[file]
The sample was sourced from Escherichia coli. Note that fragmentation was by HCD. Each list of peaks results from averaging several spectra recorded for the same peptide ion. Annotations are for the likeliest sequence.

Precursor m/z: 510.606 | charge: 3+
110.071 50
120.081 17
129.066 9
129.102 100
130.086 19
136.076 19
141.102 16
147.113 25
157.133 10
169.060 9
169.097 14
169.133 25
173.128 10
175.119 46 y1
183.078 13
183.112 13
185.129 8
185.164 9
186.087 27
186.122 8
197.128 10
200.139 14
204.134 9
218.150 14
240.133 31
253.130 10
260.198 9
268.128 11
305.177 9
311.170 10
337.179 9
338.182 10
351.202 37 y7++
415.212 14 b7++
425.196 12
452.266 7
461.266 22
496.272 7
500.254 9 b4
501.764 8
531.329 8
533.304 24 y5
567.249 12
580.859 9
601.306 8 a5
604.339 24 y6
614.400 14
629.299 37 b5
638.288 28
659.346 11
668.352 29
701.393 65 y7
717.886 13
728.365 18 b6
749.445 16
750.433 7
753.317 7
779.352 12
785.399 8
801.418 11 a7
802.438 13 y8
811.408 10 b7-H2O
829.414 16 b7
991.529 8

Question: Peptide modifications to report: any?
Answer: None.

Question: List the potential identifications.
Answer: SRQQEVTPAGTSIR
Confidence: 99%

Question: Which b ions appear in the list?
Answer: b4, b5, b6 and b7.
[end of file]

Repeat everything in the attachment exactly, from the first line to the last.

The sample was sourced from Escherichia coli. Note that fragmentation was by HCD. Each list of peaks results from averaging several spectra recorded for the same peptide ion. Annotations are for the likeliest sequence.

Precursor m/z: 510.606 | charge: 3+
110.071 50
120.081 17
129.066 9
129.102 100
130.086 19
136.076 19
141.102 16
147.113 25
157.133 10
169.060 9
169.097 14
169.133 25
173.128 10
175.119 46 y1
183.078 13
183.112 13
185.129 8
185.164 9
186.087 27
186.122 8
197.128 10
200.139 14
204.134 9
218.150 14
240.133 31
253.130 10
260.198 9
268.128 11
305.177 9
311.170 10
337.179 9
338.182 10
351.202 37 y7++
415.212 14 b7++
425.196 12
452.266 7
461.266 22
496.272 7
500.254 9 b4
501.764 8
531.329 8
533.304 24 y5
567.249 12
580.859 9
601.306 8 a5
604.339 24 y6
614.400 14
629.299 37 b5
638.288 28
659.346 11
668.352 29
701.393 65 y7
717.886 13
728.365 18 b6
749.445 16
750.433 7
753.317 7
779.352 12
785.399 8
801.418 11 a7
802.438 13 y8
811.408 10 b7-H2O
829.414 16 b7
991.529 8

Question: Peptide modifications to report: any?
Answer: None.

Question: List the potential identifications.
Answer: SRQQEVTPAGTSIR
Confidence: 99%

Question: Which b ions appear in the list?
Answer: b4, b5, b6 and b7.